A statute of limitations is a specific law that states the maximum amount of time you have to sue someone for a particular action. The objective of a statute of limitations is twofold:
To ensure that any viable cause of action is brought within a reasonable amount of time
To prevent loss or alteration of any evidence or other pertinent information
For actions relating to copyright, the applicable statute of limitations is 3 years. This means that you must file a lawsuit, usually in federal court, within 3 years of the date you become aware, or should have been aware, of the infringement or other conduct affecting your rights.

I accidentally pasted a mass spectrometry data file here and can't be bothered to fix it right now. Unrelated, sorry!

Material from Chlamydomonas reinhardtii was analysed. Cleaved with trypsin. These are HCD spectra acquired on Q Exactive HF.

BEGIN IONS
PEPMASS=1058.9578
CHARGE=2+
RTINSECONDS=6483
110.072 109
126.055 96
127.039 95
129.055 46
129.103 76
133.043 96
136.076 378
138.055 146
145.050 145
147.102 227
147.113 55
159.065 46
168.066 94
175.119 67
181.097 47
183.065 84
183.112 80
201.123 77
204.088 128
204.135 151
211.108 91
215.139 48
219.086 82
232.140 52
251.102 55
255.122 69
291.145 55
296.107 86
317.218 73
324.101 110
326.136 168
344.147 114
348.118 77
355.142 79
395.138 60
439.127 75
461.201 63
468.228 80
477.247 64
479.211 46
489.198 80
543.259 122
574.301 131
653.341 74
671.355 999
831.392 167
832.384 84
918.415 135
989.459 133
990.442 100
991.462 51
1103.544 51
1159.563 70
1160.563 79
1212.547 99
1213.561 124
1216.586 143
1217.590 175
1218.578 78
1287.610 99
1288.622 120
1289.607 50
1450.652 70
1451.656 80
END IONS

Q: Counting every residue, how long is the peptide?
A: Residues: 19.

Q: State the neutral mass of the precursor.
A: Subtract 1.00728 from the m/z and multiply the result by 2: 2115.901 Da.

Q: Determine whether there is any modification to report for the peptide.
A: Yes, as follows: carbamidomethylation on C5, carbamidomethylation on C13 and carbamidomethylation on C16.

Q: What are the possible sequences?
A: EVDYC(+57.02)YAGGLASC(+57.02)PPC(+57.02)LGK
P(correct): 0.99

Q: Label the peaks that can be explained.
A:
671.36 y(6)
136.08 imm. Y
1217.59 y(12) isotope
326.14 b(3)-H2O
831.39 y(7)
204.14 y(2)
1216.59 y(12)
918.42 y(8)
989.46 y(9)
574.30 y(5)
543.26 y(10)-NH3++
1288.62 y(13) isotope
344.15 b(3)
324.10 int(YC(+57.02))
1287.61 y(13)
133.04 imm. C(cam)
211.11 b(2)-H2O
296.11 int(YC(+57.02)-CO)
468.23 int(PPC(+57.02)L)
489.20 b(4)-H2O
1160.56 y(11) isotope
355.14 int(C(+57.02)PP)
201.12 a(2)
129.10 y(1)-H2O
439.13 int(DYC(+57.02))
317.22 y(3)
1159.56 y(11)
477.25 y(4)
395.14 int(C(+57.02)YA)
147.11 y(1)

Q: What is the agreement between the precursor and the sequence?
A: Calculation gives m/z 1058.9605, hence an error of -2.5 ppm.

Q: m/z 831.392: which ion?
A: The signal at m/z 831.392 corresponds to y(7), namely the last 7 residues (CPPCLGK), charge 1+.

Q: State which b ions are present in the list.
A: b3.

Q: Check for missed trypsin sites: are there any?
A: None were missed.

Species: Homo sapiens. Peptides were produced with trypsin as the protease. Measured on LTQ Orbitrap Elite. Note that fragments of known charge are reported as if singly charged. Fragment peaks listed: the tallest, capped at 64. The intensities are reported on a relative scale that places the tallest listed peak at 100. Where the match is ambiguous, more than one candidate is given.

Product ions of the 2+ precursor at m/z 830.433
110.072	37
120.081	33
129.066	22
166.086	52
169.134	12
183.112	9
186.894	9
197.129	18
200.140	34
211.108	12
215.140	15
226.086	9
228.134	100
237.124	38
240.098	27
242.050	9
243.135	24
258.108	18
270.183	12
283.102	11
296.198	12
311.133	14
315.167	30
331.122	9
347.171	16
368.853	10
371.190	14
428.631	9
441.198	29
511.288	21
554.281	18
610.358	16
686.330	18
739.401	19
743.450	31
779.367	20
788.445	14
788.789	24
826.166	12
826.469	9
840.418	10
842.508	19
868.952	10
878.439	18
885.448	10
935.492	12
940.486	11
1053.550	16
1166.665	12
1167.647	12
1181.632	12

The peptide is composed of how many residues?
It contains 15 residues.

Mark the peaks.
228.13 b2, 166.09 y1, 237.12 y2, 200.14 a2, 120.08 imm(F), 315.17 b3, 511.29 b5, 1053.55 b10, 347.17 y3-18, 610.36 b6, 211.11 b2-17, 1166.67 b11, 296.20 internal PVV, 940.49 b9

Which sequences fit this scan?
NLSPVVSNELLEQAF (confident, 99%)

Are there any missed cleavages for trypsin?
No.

Be aware that to obtain the protection and relief under the federal copyright laws, your work must have been properly registered with the Copyright Office.
Also, the statute of limitations for copyrights will be enforced no matter how unfair it may seem if you decide to take action when it is too late. This prevents problems with evidence such as faded memories, lost documents, and missing witnesses, and to control case flow in already overburdened courts.
Keep Accurate Records
Therefore, it’s important to keep accurate records of anything that may be relevant to a future copyright dispute. The consequences may be serious for those who neglect to take timely action to enforce their rights.